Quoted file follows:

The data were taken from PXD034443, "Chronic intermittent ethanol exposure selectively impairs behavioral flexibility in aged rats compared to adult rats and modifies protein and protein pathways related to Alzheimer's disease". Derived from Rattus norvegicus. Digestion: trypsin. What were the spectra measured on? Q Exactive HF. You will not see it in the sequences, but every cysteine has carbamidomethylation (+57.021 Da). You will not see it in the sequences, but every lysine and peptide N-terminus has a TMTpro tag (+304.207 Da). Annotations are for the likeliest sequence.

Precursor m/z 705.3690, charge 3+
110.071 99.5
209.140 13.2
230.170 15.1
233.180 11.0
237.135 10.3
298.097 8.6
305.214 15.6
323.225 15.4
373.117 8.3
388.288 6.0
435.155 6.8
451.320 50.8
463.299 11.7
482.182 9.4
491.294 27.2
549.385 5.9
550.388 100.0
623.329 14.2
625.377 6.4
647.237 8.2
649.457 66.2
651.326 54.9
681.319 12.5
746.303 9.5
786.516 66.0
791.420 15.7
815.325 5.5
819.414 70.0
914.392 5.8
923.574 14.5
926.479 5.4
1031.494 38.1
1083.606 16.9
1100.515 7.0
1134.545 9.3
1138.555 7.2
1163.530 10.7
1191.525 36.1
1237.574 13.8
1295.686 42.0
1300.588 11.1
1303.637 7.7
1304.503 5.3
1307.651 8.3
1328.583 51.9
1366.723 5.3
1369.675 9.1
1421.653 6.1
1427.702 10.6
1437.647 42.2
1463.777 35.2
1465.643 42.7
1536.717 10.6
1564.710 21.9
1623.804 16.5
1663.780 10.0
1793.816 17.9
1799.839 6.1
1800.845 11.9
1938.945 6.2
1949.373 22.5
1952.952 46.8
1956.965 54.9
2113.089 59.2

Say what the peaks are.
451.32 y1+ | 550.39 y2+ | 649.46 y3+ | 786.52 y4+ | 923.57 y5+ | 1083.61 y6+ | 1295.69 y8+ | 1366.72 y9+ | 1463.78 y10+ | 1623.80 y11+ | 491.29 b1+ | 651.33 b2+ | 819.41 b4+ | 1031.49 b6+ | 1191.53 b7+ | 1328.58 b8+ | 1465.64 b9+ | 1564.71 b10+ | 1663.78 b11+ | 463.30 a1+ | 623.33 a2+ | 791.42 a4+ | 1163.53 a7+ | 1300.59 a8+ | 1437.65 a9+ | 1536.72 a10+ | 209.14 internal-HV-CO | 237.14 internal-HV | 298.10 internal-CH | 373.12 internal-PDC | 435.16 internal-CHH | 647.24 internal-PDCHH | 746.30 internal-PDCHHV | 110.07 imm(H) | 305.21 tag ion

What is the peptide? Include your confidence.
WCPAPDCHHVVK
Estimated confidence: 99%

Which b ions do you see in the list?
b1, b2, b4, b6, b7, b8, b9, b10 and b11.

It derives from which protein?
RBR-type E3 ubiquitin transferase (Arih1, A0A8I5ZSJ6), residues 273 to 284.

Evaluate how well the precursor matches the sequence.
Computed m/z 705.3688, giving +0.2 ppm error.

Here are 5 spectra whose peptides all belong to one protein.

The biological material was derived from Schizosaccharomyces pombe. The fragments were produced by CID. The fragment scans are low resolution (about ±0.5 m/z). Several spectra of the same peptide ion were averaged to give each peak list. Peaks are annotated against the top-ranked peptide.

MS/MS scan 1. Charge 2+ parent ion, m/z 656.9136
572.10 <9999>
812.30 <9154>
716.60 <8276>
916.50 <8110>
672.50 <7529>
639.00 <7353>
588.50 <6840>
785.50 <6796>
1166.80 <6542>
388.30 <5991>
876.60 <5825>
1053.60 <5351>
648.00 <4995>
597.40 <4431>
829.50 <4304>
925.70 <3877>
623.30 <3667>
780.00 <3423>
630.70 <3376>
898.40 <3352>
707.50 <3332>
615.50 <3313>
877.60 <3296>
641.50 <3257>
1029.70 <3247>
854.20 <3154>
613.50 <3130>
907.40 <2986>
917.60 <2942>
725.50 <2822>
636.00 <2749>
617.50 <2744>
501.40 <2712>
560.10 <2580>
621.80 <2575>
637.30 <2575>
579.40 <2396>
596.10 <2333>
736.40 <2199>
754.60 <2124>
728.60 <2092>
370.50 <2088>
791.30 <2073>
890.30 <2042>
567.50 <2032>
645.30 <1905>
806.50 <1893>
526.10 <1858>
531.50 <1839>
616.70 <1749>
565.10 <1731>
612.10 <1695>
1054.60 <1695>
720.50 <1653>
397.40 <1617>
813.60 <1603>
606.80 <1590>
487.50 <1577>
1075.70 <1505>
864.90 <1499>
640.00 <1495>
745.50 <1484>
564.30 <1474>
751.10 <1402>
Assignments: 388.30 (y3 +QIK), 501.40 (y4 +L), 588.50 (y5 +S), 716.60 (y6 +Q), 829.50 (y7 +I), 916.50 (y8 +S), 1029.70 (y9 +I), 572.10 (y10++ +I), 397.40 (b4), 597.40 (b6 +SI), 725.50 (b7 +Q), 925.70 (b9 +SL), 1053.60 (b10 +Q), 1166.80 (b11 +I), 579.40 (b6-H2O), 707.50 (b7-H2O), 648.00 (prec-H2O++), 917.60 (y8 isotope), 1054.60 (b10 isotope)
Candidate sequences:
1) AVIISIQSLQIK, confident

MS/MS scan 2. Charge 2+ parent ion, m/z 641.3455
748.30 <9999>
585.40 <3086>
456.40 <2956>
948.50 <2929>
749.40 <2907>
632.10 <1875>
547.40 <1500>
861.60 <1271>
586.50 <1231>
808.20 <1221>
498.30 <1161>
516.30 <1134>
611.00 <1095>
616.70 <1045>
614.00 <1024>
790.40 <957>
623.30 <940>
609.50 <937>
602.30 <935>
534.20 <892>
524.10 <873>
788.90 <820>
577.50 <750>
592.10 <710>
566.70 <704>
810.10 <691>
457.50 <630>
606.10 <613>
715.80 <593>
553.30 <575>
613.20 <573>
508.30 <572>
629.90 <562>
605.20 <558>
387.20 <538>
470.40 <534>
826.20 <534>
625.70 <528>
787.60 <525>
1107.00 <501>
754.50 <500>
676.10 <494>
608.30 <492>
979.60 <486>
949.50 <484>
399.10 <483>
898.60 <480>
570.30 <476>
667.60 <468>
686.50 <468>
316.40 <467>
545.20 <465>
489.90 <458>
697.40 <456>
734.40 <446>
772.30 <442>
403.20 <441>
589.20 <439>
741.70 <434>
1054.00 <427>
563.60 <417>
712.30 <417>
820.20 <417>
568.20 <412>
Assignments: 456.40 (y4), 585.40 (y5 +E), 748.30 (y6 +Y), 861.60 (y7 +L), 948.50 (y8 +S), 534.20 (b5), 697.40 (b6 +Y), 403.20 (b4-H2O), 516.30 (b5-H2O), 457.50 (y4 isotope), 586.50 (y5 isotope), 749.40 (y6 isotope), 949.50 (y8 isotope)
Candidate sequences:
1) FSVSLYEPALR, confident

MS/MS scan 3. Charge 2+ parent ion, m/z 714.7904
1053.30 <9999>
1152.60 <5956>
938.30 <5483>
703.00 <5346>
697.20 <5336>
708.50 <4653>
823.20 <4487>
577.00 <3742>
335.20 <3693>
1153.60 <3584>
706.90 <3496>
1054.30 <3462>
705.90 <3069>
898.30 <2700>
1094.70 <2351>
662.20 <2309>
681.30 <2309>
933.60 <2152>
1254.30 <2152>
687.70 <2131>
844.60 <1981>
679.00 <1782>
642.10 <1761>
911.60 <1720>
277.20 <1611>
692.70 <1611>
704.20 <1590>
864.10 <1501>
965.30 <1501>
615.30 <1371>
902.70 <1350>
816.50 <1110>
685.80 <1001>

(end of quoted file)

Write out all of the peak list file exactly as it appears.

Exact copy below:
The data were taken from PXD034443, "Chronic intermittent ethanol exposure selectively impairs behavioral flexibility in aged rats compared to adult rats and modifies protein and protein pathways related to Alzheimer's disease". Derived from Rattus norvegicus. Digestion: trypsin. What were the spectra measured on? Q Exactive HF. You will not see it in the sequences, but every cysteine has carbamidomethylation (+57.021 Da). You will not see it in the sequences, but every lysine and peptide N-terminus has a TMTpro tag (+304.207 Da). Annotations are for the likeliest sequence.

Precursor m/z 705.3690, charge 3+
110.071 99.5
209.140 13.2
230.170 15.1
233.180 11.0
237.135 10.3
298.097 8.6
305.214 15.6
323.225 15.4
373.117 8.3
388.288 6.0
435.155 6.8
451.320 50.8
463.299 11.7
482.182 9.4
491.294 27.2
549.385 5.9
550.388 100.0
623.329 14.2
625.377 6.4
647.237 8.2
649.457 66.2
651.326 54.9
681.319 12.5
746.303 9.5
786.516 66.0
791.420 15.7
815.325 5.5
819.414 70.0
914.392 5.8
923.574 14.5
926.479 5.4
1031.494 38.1
1083.606 16.9
1100.515 7.0
1134.545 9.3
1138.555 7.2
1163.530 10.7
1191.525 36.1
1237.574 13.8
1295.686 42.0
1300.588 11.1
1303.637 7.7
1304.503 5.3
1307.651 8.3
1328.583 51.9
1366.723 5.3
1369.675 9.1
1421.653 6.1
1427.702 10.6
1437.647 42.2
1463.777 35.2
1465.643 42.7
1536.717 10.6
1564.710 21.9
1623.804 16.5
1663.780 10.0
1793.816 17.9
1799.839 6.1
1800.845 11.9
1938.945 6.2
1949.373 22.5
1952.952 46.8
1956.965 54.9
2113.089 59.2

Say what the peaks are.
451.32 y1+ | 550.39 y2+ | 649.46 y3+ | 786.52 y4+ | 923.57 y5+ | 1083.61 y6+ | 1295.69 y8+ | 1366.72 y9+ | 1463.78 y10+ | 1623.80 y11+ | 491.29 b1+ | 651.33 b2+ | 819.41 b4+ | 1031.49 b6+ | 1191.53 b7+ | 1328.58 b8+ | 1465.64 b9+ | 1564.71 b10+ | 1663.78 b11+ | 463.30 a1+ | 623.33 a2+ | 791.42 a4+ | 1163.53 a7+ | 1300.59 a8+ | 1437.65 a9+ | 1536.72 a10+ | 209.14 internal-HV-CO | 237.14 internal-HV | 298.10 internal-CH | 373.12 internal-PDC | 435.16 internal-CHH | 647.24 internal-PDCHH | 746.30 internal-PDCHHV | 110.07 imm(H) | 305.21 tag ion

What is the peptide? Include your confidence.
WCPAPDCHHVVK
Estimated confidence: 99%

Which b ions do you see in the list?
b1, b2, b4, b6, b7, b8, b9, b10 and b11.

It derives from which protein?
RBR-type E3 ubiquitin transferase (Arih1, A0A8I5ZSJ6), residues 273 to 284.

Evaluate how well the precursor matches the sequence.
Computed m/z 705.3688, giving +0.2 ppm error.

Here are 5 spectra whose peptides all belong to one protein.

The biological material was derived from Schizosaccharomyces pombe. The fragments were produced by CID. The fragment scans are low resolution (about ±0.5 m/z). Several spectra of the same peptide ion were averaged to give each peak list. Peaks are annotated against the top-ranked peptide.

MS/MS scan 1. Charge 2+ parent ion, m/z 656.9136
572.10 <9999>
812.30 <9154>
716.60 <8276>
916.50 <8110>
672.50 <7529>
639.00 <7353>
588.50 <6840>
785.50 <6796>
1166.80 <6542>
388.30 <5991>
876.60 <5825>
1053.60 <5351>
648.00 <4995>
597.40 <4431>
829.50 <4304>
925.70 <3877>
623.30 <3667>
780.00 <3423>
630.70 <3376>
898.40 <3352>
707.50 <3332>
615.50 <3313>
877.60 <3296>
641.50 <3257>
1029.70 <3247>
854.20 <3154>
613.50 <3130>
907.40 <2986>
917.60 <2942>
725.50 <2822>
636.00 <2749>
617.50 <2744>
501.40 <2712>
560.10 <2580>
621.80 <2575>
637.30 <2575>
579.40 <2396>
596.10 <2333>
736.40 <2199>
754.60 <2124>
728.60 <2092>
370.50 <2088>
791.30 <2073>
890.30 <2042>
567.50 <2032>
645.30 <1905>
806.50 <1893>
526.10 <1858>
531.50 <1839>
616.70 <1749>
565.10 <1731>
612.10 <1695>
1054.60 <1695>
720.50 <1653>
397.40 <1617>
813.60 <1603>
606.80 <1590>
487.50 <1577>
1075.70 <1505>
864.90 <1499>
640.00 <1495>
745.50 <1484>
564.30 <1474>
751.10 <1402>
Assignments: 388.30 (y3 +QIK), 501.40 (y4 +L), 588.50 (y5 +S), 716.60 (y6 +Q), 829.50 (y7 +I), 916.50 (y8 +S), 1029.70 (y9 +I), 572.10 (y10++ +I), 397.40 (b4), 597.40 (b6 +SI), 725.50 (b7 +Q), 925.70 (b9 +SL), 1053.60 (b10 +Q), 1166.80 (b11 +I), 579.40 (b6-H2O), 707.50 (b7-H2O), 648.00 (prec-H2O++), 917.60 (y8 isotope), 1054.60 (b10 isotope)
Candidate sequences:
1) AVIISIQSLQIK, confident

MS/MS scan 2. Charge 2+ parent ion, m/z 641.3455
748.30 <9999>
585.40 <3086>
456.40 <2956>
948.50 <2929>
749.40 <2907>
632.10 <1875>
547.40 <1500>
861.60 <1271>
586.50 <1231>
808.20 <1221>
498.30 <1161>
516.30 <1134>
611.00 <1095>
616.70 <1045>
614.00 <1024>
790.40 <957>
623.30 <940>
609.50 <937>
602.30 <935>
534.20 <892>
524.10 <873>
788.90 <820>
577.50 <750>
592.10 <710>
566.70 <704>
810.10 <691>
457.50 <630>
606.10 <613>
715.80 <593>
553.30 <575>
613.20 <573>
508.30 <572>
629.90 <562>
605.20 <558>
387.20 <538>
470.40 <534>
826.20 <534>
625.70 <528>
787.60 <525>
1107.00 <501>
754.50 <500>
676.10 <494>
608.30 <492>
979.60 <486>
949.50 <484>
399.10 <483>
898.60 <480>
570.30 <476>
667.60 <468>
686.50 <468>
316.40 <467>
545.20 <465>
489.90 <458>
697.40 <456>
734.40 <446>
772.30 <442>
403.20 <441>
589.20 <439>
741.70 <434>
1054.00 <427>
563.60 <417>
712.30 <417>
820.20 <417>
568.20 <412>
Assignments: 456.40 (y4), 585.40 (y5 +E), 748.30 (y6 +Y), 861.60 (y7 +L), 948.50 (y8 +S), 534.20 (b5), 697.40 (b6 +Y), 403.20 (b4-H2O), 516.30 (b5-H2O), 457.50 (y4 isotope), 586.50 (y5 isotope), 749.40 (y6 isotope), 949.50 (y8 isotope)
Candidate sequences:
1) FSVSLYEPALR, confident

MS/MS scan 3. Charge 2+ parent ion, m/z 714.7904
1053.30 <9999>
1152.60 <5956>
938.30 <5483>
703.00 <5346>
697.20 <5336>
708.50 <4653>
823.20 <4487>
577.00 <3742>
335.20 <3693>
1153.60 <3584>
706.90 <3496>
1054.30 <3462>
705.90 <3069>
898.30 <2700>
1094.70 <2351>
662.20 <2309>
681.30 <2309>
933.60 <2152>
1254.30 <2152>
687.70 <2131>
844.60 <1981>
679.00 <1782>
642.10 <1761>
911.60 <1720>
277.20 <1611>
692.70 <1611>
704.20 <1590>
864.10 <1501>
965.30 <1501>
615.30 <1371>
902.70 <1350>
816.50 <1110>
685.80 <1001>